Even at more than 100 years old, the turn-of-the-century apple peeler and corer that once belonged to Walt Taddeucci’s grandfather proved astonishing to those who watched the Occidental man’s demonstrations Saturday at Sebastopol’s Gravenstein Apple Fair.
Hand-cranked with the kind of sturdy construction that suggests it will last forever, the device’s speed and efficiency appeared to rival the most modern-day machines.
“I needed that last week,” Santa Rosa resident Sheryl Smith said after seeing Taddeucci quickly strip the skin and punch the core from an apple as part of a large and popular display by the Early Day Engine & Tractor Association. “My elbow was hurting from peeling apples.”
“That thing’s amazing,” another bystander said.
West Sonoma County’s reign as the region’s apple capital may already have peaked, but events like the annual Gravenstein fair suggest there’s no hurry to relinquish tasty traditions made possible by the tart, juicy fruit in which the area specializes.
The fair Saturday drew an overflow crowd of folks to Ragle Ranch Park for music, arts and crafts, and all manner of apple dessert — from apple pies to apple pie ice cream, apples covered in caramel and fresh off the tree.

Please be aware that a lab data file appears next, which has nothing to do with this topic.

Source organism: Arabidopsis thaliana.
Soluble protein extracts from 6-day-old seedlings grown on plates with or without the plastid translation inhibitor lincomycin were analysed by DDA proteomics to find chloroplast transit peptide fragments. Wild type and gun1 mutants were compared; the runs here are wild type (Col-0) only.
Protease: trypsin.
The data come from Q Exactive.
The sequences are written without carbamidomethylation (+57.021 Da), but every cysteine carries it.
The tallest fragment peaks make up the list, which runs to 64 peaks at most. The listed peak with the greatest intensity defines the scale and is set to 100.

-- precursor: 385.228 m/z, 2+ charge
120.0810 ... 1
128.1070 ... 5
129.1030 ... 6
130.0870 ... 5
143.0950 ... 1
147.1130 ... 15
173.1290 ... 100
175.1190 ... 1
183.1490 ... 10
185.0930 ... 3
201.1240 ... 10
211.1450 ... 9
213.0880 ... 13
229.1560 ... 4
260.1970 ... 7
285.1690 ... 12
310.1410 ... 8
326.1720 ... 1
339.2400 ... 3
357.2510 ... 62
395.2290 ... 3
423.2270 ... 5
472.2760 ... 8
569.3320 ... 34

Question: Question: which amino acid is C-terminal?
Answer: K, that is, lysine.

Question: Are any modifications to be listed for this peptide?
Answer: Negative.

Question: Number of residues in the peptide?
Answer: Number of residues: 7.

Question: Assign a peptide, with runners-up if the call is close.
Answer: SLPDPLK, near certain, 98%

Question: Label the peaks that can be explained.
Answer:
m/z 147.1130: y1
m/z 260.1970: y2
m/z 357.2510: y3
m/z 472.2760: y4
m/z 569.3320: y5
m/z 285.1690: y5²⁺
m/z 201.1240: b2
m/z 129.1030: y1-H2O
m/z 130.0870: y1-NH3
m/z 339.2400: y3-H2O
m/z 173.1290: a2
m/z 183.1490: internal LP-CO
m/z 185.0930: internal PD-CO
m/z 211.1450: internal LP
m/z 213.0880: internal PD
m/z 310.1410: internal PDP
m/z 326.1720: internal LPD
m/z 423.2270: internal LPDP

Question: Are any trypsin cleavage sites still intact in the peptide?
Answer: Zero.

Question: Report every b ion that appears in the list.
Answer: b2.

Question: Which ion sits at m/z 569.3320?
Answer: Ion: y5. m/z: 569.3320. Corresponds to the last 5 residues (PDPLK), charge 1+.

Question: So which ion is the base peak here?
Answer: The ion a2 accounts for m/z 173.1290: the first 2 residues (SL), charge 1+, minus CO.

“People come back here just for this,” Bob Gale, secretary of the local Masonic Lodge, said while taking orders for apple fritters, bits of goodness made by hand, fresh at the fair for a persistently long line of patrons.
Gale said the lodge would sell about 7,500 servings during the fair’s two-day run if more than 30 years of sales are any predictor.
Annie Roberts of Novato, who enjoyed them enough last year to order them again on Saturday, said the fritters are just as they should be — “light and fluffy and appley.”
“They’re just like my mom used to make,” said her friend, Betsy Philipie, of Rohnert Park.
Working to perfect her own apple confection, Folsom resident Dana Hull made the trek to Sebastopol for the fair yet again this year, winning a hard-fought family competition for best entry in the fair’s apple pie baking contest this year.
Though her pies have earned awards in year’s past, Hull beat out both her husband, Milt Hull, and her brother, Greg Steindorf of Rocklin, for the Grand Champion prize this year, though both of the men placed in the top four.
Milt Hull, who earned a third-place ribbon, said he’s finally learned not to over-mix his dough and has given up on grating the apples as his mother used to do.
“I don’t think the judge like that,” he said.
The fair continues Sunday from 10 a.m. to 5 p.m., at Ragle Ranch Park. Admission is $12 for age 13 and over, $10 for ages 6 to 12 and free for those 5 and under. Free shuttle buses are available from Holy Ghost Hall, 7960 Mill Station Road, and O’Reilly Media, 1005 Gravenstein Highway North.
You can reach Staff Writer Mary Callahan at 521-5249 or firstname.lastname@example.org.